Microtubule organization in cell proliferation and differentiation
Microtubules are filamentous polymers composed of α- and β-tubulin and form part of the cytoskeleton. Microtubules organize the cell’s interior and mediate essential processes such as intracellular transport or the segregation of chromosomes during cell division. To carry out these functions, microtubules need to be arranged as ordered arrays with specific polarity and distribution. Two mechanisms are key to achieving this: spatial and temporal control over the formation of new microtubules, a process termed nucleation, and the attachment of microtubules to cellular structures collectively known as microtubule organizing centers (MTOCs). Centrioles are particularly important for the microtubule cytoskeleton, since they do not only function as MTOC (known as centrosome) but are also required for the assembly of cilia. Cilia are elongated, membrane-enclosed structures that project from the cell surface. They can be motile and used, for example, for clearing mucus from the surface of epithelial cells in the trachea of our lungs, or immotile, functioning as sensory organelles that receive and relay extracellular signals to the nucleus, to regulate gene expression. Ciliary signaling is crucial for cell fate decisions that govern proliferation and differentiation. Mutations in genes encoding proteins that constitute or regulate the function of microtubules, MTOCs or cilia can have severe consequences and have been linked to a range of diseases including neurodevelopmental and neurodegenerative disorders as well as cancer.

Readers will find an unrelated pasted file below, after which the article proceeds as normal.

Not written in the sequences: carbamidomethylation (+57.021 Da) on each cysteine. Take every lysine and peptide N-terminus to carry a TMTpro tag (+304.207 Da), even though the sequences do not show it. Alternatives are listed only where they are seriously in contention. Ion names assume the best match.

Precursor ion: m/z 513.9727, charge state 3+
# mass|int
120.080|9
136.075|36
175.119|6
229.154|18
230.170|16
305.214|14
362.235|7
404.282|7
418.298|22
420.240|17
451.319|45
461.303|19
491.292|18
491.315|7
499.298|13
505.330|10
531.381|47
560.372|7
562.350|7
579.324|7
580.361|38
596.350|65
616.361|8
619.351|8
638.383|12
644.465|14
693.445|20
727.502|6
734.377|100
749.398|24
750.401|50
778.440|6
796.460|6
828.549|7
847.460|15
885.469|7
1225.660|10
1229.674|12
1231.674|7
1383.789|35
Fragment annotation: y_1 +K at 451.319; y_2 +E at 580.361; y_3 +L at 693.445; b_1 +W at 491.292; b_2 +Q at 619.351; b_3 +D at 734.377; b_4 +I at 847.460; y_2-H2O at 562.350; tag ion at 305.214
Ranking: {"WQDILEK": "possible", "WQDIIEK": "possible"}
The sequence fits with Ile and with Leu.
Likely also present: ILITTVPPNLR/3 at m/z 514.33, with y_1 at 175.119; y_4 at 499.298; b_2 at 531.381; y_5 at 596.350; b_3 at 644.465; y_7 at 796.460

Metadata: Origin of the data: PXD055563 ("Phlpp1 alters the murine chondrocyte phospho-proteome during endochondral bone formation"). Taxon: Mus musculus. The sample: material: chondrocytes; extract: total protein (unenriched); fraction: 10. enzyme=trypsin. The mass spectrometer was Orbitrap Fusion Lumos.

Microtubule-dependent processes such as segregation of chromosomes during cell division require microtubules to be organized as highly ordered arrays. Failure to properly organize microtubules impairs tissue formation and function, causing developmental disorders, and can contribute to cancer development.
The overall goal of our lab is a molecular understanding of how cells generate and remodel microtubule arrays with specific configurations during cell cycle progression and during cell differentiation, and how errors are linked to disease. We also seek to unravel the biogenesis and function of centrosomes and cilia, two key structures of the microtubule cytoskeleton.